La Cañada residents frustrated by what they call consistently inconsistent cable and internet service from Spectrum are taking their complaints to City Hall to see what can be done, but some city employees are wary — and for good reason.
A fury of comments on social media detailing sudden channel loss, slow internet speeds and an aging infrastructure has been brewing in recent weeks. One of those commenting, resident Elaine La Marr, said she’s had ongoing problems with the Charter Communications company, formerly Charter Spectrum.
“We lose (service) all the time, and I’m constantly disconnecting and reconnecting,” she said. “They’ve come to replace things. We have three boosters in our house. The service is poor — period.”
La Marr and husband Don estimate they’ve had service technicians to their home 30 or 40 times in the past decade. Just last week the couple went to turn on channel KTLA, only to find it had been replaced with KJLA, a Spanish-language affiliate of Azteca-America.
Another dissatisfied resident, Pam Woncik, penned a letter to City Manager Mark Alexander on Oct. 14 asking whether the city could step in and penalize the utility provider for failing to live up to its contractual agreement.
“If the city can impose financial pain, via fines, on them or there is fear of cable competition Spectrum/Charter might finally replace these old and failing service lines,” she wrote.
In an Oct. 16 City Council meeting, Councilman Greg Brown relayed his own frustrations with poor reception, having switched to Spectrum cable from DIRECT-TV months earlier for its sports offerings. He asked whether the council might discuss avenues of recourse at a future meeting.
“It’s just bad service. We need to see what we can do about it and band together,” Brown said in an interview Friday. “With advancing technologies, fiber optics, I want to know what the competitors look like out there and who’d be interested in coming in.”
City’s hands are tied
Although a discussion of possible options will take place at a future City Council meeting, officials say cities no longer have the ability to control cable and internet providers since passage of the Digital Infrastructure and Video Competition Act of 2006.
Signed by then-Gov. Arnold Schwarzenegger, the law attempted to prevent monopolistic agreements between municipalities and single providers and ostensibly drive down rates. It removed cities’ rights to act as franchise authorities capable of imposing terms relating to service, coverage and performance in a contract agreement.
Instead, DIVCA gave franchise authority to the California Public Utilities Commission, but limited that power to approving applications and making sure providers didn’t discriminate on the basis of income.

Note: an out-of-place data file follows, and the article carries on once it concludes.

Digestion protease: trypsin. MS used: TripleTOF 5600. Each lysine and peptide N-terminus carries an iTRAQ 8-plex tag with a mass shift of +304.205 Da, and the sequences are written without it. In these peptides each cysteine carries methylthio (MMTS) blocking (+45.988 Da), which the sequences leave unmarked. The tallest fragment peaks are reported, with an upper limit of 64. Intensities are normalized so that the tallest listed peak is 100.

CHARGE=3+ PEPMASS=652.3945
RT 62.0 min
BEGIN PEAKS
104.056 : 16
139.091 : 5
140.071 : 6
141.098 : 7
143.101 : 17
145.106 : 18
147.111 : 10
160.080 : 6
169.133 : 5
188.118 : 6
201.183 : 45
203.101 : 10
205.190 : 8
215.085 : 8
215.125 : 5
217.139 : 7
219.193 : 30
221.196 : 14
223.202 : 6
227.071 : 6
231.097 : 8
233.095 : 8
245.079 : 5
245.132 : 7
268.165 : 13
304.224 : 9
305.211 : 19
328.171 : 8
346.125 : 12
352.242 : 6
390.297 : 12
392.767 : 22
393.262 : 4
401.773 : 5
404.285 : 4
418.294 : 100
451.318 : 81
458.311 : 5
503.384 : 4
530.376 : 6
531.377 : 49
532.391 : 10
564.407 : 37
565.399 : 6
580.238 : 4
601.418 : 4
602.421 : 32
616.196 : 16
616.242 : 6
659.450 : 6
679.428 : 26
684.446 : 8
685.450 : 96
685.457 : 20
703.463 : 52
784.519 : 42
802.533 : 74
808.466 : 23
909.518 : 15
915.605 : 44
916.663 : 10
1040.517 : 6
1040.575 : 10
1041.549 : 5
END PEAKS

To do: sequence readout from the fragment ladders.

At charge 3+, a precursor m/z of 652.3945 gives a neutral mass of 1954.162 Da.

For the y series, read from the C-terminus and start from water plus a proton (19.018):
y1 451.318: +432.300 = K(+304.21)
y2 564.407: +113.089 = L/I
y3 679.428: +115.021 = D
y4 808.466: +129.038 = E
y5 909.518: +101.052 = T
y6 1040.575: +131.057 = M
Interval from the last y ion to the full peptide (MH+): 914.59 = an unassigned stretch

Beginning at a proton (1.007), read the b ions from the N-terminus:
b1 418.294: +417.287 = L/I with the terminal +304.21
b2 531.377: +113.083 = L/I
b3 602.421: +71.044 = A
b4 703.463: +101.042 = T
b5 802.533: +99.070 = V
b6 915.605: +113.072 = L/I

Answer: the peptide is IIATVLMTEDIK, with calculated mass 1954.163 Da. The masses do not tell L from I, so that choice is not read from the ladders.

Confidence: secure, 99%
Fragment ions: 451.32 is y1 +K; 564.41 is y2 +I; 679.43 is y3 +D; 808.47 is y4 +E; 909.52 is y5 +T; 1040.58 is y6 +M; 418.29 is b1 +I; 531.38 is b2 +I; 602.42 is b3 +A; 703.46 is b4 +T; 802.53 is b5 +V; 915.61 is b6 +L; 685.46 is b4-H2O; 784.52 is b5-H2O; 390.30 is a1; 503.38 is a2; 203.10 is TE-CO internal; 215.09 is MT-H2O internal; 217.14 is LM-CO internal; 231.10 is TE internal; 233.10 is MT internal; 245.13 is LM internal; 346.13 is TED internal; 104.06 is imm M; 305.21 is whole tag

“When that happened, any agreements we had with Charter or AT&T were basically null and void,” said Carl Alameda, the city’s administrative director. “Now it’s an application to the state, and they can do whatever they want — we’ve lost the power to enforce anything.”
Today, city officials refer residents with complaints to the CPUC. But in an email interview, CPUC spokeswoman Constance Gordon explained her agency doesn’t really handle customer service issues.
“Cable programming issues are unregulated at all levels of government, with very narrow exceptions,” Gordon said in an email interview. “There are a number of customer service provisions DIVCA requires cities and counties themselves to adopt and enforce, but the statute prohibits the local entities from adopting rules that go beyond those specifically listed.”
The provisions include making sure a company has published office hours and complies with its own established restoration policies, the spokeswoman said.
Dennis Johnson, senior communications director for Spectrum’s West Region, would not speak in a telephone interview but said in an email correspondence La Cañada Flintridge customers have the most up-to-date infrastructure available.
“We have been upgrading our services in La Cañada Flintridge including recently launching Spectrum Internet Gig service in the area,” Johnson said. “We have also done a lot of work to improve our network and reliability by upgrading our systems.”
Johnson acknowledged the network may occasionally experience power outages separate from electricity outages, but had no knowledge of specific or repeated problems in La Cañada.
“Customers in La Cañada Flintridge enjoy the same products and services as all of our customers in the Los Angeles area,” the spokesman said.
Even as La Cañada city staffers prepare a report to be heard in a future City Council meeting, Alameda said he’s not certain much can be done. The city can hire a consultant to identify problems, but any needed infrastructure overhaul would likely be seen by Spectrum as cost-prohibitive.
In the meantime, city employees will continue to refer residents like La Marr and Woncik to the Public Utilities Commission, even though they know recourse won’t likely be found at the state level.
Alameda admitted the city’s position is not ideal.